My 2001 had some high speed issues that went away as soon as the sag was set properly....and after my Cogent suspension was installed, both my KLR's have been rock steady.....even with full knobbies and low tire pressures (20 - 22PSI). Lastly, as others have mentioned, the rider also plays a part; keep a relaxed light grip on the bars and don't tighten up. Changing your position (move forward/lean forward) can help too.

2 cents,
Dave
 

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Discussion Starter #10
Thanks man. I will have to acquaint myself with checking/adjusting sag. I have a Clymers, any links to follow from here?
 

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Thanks man. I will have to acquaint myself with checking/adjusting sag. I have a Clymers, any links to follow from here?
Windscreen is the reason it feels wobbly. Sorry, been riding a long time. It's a tall ship of a bike and we are unfurled sails. You have no protection from the wind with stock cowling and it is hitting you flat in the chest. That is why it feels wobbly.
 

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Thanks man. I will have to acquaint myself with checking/adjusting sag. I have a Clymers, any links to follow from here?
Good luck with that. Didn’t make any difference on mine.
 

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Try tucking down behind the windscreen. Stops shimmy/wobble on mine almost instantly.
 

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2017 with a Zero Gravity Sport Touring windscreen, D-Flex handguards. Running 34f and 33r tire pressures. Shinko 705 back (new), OEM front (because it's still in good shape).
Did a sporty 70 mile ride last night because 1) we could and 2) we can get a piece of chicken, mashers/gravy, coleslaw, and biscuit for $3.99...I digress

Plenty of straights in between the twisties...hit 65-75 much, 80 a couple of times. KLR rode/handled just fine. No uncomfortable moments. Same experience on my 2006 back when.

my $.02
 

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Thanks man. I will have to acquaint myself with checking/adjusting sag. I have a Clymers, any links to follow from here?
This is overly technical but a good read; Suspension and Springs

I'd recommend keeping sag at the minimum on the KLR due to the lack of travel compared to real offroad bikes - 25% should work fine which equates to about 2" - definitely no more than 2.5". I'd also try increasing the damping to max. Fork sag is set by changing the preload spacers (schedule 40 PVC works great) - and to increase damping the only way (with the stock damper rod setup) is to use heavier oil. If you're heavy and/or run heavily loaded then a spring change may be required to get the preload at the right levels.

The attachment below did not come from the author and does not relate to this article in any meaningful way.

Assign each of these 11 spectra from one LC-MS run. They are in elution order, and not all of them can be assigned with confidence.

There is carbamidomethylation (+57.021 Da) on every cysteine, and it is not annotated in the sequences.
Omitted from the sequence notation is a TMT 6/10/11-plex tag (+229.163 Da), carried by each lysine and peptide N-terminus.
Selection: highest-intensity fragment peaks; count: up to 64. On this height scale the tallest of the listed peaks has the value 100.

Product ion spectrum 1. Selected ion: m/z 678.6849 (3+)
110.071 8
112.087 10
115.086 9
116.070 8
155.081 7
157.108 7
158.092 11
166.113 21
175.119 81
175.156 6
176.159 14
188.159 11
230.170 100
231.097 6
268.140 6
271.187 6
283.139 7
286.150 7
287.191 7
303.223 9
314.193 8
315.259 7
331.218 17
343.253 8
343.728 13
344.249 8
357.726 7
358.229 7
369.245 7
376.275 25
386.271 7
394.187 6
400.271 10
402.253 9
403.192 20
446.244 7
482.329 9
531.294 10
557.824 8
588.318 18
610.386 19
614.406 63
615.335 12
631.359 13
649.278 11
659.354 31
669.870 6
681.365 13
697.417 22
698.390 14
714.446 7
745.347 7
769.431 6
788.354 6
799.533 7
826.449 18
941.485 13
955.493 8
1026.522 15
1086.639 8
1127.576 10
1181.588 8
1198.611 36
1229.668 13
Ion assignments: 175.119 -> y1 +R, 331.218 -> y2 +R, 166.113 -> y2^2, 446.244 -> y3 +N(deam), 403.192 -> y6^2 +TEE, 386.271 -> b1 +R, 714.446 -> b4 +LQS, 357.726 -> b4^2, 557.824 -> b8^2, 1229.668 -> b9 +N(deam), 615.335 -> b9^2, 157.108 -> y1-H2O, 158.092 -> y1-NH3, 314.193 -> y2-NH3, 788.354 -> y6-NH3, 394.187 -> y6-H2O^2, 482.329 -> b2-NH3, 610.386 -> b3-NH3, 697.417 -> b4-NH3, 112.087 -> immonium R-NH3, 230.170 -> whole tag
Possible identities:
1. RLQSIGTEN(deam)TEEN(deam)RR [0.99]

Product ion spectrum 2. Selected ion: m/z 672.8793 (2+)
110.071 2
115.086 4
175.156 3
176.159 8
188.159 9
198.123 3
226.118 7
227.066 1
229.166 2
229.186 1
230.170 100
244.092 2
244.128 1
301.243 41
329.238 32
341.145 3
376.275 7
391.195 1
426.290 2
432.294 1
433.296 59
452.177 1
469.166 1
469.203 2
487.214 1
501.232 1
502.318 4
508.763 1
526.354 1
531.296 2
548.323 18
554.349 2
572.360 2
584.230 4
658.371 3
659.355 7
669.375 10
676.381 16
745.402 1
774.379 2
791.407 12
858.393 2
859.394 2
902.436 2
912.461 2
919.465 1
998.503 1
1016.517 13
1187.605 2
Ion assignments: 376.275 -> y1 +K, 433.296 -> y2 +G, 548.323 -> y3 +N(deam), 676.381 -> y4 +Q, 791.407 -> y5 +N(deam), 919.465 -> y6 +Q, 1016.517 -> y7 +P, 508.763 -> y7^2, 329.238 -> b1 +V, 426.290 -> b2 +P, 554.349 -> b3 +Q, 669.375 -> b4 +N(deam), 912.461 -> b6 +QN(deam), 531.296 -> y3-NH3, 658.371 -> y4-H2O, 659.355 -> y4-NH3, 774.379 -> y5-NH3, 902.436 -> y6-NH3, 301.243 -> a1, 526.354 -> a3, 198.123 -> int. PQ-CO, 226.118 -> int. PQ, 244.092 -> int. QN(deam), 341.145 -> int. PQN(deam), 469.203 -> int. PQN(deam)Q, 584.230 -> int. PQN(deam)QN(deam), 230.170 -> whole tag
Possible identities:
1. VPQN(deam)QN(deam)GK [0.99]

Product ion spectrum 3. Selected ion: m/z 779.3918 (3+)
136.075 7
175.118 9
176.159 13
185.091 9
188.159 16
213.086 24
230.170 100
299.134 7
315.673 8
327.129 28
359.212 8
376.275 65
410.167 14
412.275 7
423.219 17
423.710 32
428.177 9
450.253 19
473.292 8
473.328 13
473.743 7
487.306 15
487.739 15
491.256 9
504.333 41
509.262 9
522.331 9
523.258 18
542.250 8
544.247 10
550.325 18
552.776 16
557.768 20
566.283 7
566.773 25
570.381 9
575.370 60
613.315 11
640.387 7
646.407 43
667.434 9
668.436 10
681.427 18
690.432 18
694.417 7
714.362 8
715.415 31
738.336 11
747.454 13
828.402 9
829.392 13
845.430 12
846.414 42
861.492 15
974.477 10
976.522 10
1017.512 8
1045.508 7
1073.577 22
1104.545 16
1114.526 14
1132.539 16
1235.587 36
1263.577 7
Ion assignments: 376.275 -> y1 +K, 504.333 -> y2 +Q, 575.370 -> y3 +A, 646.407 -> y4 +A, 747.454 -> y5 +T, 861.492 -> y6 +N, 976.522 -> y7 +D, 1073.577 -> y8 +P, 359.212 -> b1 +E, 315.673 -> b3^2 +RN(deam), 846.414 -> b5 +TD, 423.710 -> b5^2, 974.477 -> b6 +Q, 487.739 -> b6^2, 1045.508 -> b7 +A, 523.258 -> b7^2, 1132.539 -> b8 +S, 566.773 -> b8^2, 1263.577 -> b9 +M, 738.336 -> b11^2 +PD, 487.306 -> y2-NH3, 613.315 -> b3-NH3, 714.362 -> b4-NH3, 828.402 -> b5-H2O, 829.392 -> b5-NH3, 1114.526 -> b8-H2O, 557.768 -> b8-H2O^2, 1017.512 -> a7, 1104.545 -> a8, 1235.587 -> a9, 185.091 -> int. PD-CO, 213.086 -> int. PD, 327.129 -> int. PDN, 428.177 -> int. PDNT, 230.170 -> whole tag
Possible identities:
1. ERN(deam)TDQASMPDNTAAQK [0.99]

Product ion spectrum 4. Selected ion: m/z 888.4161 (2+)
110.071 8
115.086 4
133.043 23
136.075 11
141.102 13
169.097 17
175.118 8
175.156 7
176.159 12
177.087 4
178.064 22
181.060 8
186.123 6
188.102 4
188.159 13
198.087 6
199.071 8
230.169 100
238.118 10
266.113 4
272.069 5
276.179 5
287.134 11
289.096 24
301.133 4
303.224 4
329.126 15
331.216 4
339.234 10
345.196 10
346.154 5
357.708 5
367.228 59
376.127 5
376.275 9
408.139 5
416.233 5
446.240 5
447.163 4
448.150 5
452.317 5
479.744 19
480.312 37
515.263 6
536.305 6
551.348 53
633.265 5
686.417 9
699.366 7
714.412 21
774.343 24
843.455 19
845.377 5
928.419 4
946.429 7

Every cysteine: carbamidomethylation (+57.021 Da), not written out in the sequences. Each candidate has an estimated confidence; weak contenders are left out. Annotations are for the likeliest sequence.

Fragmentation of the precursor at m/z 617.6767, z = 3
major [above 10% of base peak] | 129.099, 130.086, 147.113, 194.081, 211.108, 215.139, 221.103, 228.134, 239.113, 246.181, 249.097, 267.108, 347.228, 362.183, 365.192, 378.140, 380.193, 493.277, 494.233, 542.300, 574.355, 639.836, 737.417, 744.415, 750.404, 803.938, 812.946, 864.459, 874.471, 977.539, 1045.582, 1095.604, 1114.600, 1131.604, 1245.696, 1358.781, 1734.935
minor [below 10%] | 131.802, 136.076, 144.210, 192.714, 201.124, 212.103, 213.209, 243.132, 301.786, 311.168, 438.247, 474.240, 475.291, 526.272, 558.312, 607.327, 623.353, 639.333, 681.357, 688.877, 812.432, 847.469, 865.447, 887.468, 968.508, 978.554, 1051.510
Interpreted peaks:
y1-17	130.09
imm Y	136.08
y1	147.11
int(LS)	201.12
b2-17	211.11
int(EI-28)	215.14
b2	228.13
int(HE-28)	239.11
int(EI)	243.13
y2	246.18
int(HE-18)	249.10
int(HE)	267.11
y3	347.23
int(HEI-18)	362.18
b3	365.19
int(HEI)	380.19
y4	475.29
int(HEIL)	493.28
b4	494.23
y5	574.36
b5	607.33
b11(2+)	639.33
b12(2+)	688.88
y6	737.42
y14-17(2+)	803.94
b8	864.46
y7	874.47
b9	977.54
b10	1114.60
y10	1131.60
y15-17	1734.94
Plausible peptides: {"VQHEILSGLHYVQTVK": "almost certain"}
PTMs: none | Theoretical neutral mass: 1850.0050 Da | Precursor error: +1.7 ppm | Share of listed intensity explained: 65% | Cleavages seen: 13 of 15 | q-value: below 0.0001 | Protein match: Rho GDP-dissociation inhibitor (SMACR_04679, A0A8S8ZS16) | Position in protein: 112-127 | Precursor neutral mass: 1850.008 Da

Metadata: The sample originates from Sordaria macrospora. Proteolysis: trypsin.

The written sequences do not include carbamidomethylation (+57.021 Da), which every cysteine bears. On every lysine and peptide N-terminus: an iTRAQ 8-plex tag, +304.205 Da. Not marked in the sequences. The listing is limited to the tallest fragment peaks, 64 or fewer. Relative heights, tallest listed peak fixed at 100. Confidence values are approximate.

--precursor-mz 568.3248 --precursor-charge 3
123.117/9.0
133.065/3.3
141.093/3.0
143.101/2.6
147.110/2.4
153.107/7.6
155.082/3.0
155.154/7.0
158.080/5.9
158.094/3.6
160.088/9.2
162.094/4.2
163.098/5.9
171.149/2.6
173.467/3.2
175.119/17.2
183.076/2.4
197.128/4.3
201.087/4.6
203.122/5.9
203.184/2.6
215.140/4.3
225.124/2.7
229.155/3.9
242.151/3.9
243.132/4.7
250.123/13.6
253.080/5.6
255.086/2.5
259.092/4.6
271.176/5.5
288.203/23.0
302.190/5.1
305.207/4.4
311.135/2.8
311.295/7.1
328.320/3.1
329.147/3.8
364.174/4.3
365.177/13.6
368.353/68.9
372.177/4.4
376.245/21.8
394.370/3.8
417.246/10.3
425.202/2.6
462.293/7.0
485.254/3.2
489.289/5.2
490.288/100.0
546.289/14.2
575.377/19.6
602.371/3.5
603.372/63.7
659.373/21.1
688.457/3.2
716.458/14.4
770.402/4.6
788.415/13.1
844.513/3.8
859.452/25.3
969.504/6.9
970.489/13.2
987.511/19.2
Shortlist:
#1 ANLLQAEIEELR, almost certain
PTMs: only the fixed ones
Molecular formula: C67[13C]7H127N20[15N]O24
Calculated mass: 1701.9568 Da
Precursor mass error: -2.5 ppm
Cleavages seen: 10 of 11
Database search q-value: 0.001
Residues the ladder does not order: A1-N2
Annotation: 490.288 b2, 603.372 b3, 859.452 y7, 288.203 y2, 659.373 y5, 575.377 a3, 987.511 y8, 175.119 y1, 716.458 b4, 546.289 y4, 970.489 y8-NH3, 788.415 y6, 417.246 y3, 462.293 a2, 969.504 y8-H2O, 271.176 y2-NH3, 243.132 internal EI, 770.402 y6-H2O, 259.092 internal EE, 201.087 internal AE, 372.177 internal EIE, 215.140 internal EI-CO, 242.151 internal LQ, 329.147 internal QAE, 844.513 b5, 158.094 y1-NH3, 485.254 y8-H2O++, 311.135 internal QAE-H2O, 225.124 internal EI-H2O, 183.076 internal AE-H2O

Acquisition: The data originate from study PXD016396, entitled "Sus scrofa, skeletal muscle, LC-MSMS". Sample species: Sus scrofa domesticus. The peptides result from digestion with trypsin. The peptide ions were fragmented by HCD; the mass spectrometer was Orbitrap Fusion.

There are other, better, suspension mods and upgrades but they start to cost more than a couple dollars. If you have any more suspension questions, ask away; it's a particular area of interest of mine.

Cheers,

Dave
 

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Discussion Starter #16
2017 with a Zero Gravity Sport Touring windscreen, D-Flex handguards. Running 34f and 33r tire pressures. Shinko 705 back (new), OEM front.
Did a sporty 70 mile ride last night because 1) we could and 2) we can get a piece of chicken, mashers/gravy, coleslaw, and biscuit for $3.99...I digress

Plenty of straights in between the twisties...hit 65-75 much, 80 a couple of times. KLR rode/handled just fine. No uncomfortable moments. Same experience on my 2006 back when.

my $.02
I appreciate your sharing of experience here , it is reassuring to know there are steps I can take to remedy this. I can't say that I'm not ****ing terrified nonetheless, but time on the bike will help that.
 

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What tire is on the front and what are your inflation pressures front and rear?

edit: Try running 36 front and 34 rear and see how it works. Stil like to know what the tire is.
When I bought my KLR2016 motorcycle, I had doubts about the air pressures in the tires. After reading in this forum and investigating, I came to the conclusion that the pressures that Tom recommends are the best for riding on the highways. 36 forward and 34 back. I have not had any problem with vibrations or lack of stability. The bike has a high windshield and apart from this, it's like it left the factory.
I have traveled to 70, 80 and up to something else and the bike has behaved very well. The one that has begun to tremble at those speeds has been me. LOL
 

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beamwalker, do you think this tends toward being an issue with the bike itself, or with your comfort level riding it?

Alan
 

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Until you put a wind screen on there you are wasting your time with everything that has been said. Until you remove the air from your chest, you are going to feel unstable above 65. period. The whole reason sport bikes have you laying down is to avoid air at high speed. Those harleys screaming by you drinking their coffee at 80mph have wind shields and giant cowlings that create stability.

When I first got this bike I felt like it was squirrely above 60. Now it is SOLID AS A ROCK at 80mph. only because of a windshield. I have giant hand guards. They don't affect the ride of the bike.